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Engineering a humanised niche to support human haematopoiesis in mice: Novel opportunities in modelling cancer

Authors
  • Sanchez-Herrero, Alvaro
  • Calvo, Isabel A.
  • Flandes-Iparraguirre, Maria
  • Landgraf, Marietta
  • Lahr, Christoph A.
  • Shafiee, Abbas
  • Granero-Molto, Froilán
  • Saez, Borja
  • Mazo, Manuel M.
  • Paiva, Bruno
  • Pardo, Elena de Juan
  • Nicol, Andrew
  • Prosper, Felipe
  • Bray, Laura J.
  • McGovern, Jacqui A.
Publication Date
Aug 01, 2020
Source
Queensland University of Technology ePrints Archive
Keywords
License
Unknown

Abstract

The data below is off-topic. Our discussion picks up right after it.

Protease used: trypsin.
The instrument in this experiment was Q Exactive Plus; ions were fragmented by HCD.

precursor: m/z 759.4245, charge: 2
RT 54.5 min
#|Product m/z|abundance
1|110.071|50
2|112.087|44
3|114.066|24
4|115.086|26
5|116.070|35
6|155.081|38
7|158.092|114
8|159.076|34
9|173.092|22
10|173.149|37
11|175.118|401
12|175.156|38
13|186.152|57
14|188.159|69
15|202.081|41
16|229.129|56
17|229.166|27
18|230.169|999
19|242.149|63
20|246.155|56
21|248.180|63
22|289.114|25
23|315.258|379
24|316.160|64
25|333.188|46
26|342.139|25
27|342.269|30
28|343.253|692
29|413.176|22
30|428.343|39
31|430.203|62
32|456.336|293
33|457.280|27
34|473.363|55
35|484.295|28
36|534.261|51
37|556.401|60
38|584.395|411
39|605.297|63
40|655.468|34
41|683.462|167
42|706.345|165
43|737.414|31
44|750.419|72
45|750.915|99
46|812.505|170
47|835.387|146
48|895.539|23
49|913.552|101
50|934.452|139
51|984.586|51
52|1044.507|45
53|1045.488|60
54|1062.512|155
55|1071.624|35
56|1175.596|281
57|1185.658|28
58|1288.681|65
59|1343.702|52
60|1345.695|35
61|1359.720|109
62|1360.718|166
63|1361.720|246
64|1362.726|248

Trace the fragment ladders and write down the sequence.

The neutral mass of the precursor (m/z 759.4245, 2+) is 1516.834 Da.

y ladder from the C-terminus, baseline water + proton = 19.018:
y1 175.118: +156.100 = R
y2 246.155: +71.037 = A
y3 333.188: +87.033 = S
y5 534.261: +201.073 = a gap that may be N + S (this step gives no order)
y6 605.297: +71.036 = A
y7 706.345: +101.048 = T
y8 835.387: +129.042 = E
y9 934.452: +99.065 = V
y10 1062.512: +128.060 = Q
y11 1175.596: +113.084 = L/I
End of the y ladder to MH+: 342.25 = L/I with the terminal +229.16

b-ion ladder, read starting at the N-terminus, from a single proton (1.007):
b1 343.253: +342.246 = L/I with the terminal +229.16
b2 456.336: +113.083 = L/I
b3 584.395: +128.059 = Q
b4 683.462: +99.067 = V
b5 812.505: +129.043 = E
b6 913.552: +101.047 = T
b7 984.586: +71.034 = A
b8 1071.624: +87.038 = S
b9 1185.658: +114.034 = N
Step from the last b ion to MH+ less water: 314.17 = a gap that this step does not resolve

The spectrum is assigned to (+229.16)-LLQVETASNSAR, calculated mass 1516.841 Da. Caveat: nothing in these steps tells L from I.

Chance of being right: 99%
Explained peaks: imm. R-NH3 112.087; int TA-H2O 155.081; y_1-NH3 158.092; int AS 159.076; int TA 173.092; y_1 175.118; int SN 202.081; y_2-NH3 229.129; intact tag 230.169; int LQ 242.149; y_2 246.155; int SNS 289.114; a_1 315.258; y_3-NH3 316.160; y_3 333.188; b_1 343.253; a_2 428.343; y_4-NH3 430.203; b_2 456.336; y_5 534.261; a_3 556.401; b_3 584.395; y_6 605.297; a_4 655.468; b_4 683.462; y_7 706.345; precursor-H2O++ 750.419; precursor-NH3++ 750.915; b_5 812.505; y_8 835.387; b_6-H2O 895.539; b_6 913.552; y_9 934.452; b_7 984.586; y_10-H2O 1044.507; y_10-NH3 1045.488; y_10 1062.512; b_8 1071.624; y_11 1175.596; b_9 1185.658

Despite the bone marrow microenvironment being widely recognised as a key player in cancer research, the current animal models that represent a human haematopoietic system lack the contribution of the humanised marrow microenvironment. Here we describe a murine model that relies on the combination of an orthotopic humanised tissue-engineered bone construct (ohTEBC) with patient-specific bone marrow (BM) cells to create a humanised bone marrow (hBM) niche capable of supporting the engraftment of human haematopoietic cells. Results showed that this model supports the engraftment of human CD34+ cells from a healthy BM with human haematopoietic cells migrating into the mouse BM, human BM compartment, spleen and peripheral blood. We compared these results with the engraftment capacity of human CD34+ cells obtained from patients with multiple myeloma (MM). We demonstrated that CD34+ cells derived from a diseased BM had a reduced engraftment potential compared to healthy patients and that a higher cell dose is required to achieve engraftment of human haematopoietic cells in peripheral blood. Finally, we observed that hematopoietic cells obtained from the mobilised peripheral blood of patients yields a higher number of CD34+, overcoming this problem. In conclusion, this humanised mouse model has potential as a unique and patient-specific pre-clinical platform for the study of tumour–microenvironment interactions, including human bone and haematopoietic cells, and could, in the future, serve as a drug testing platform.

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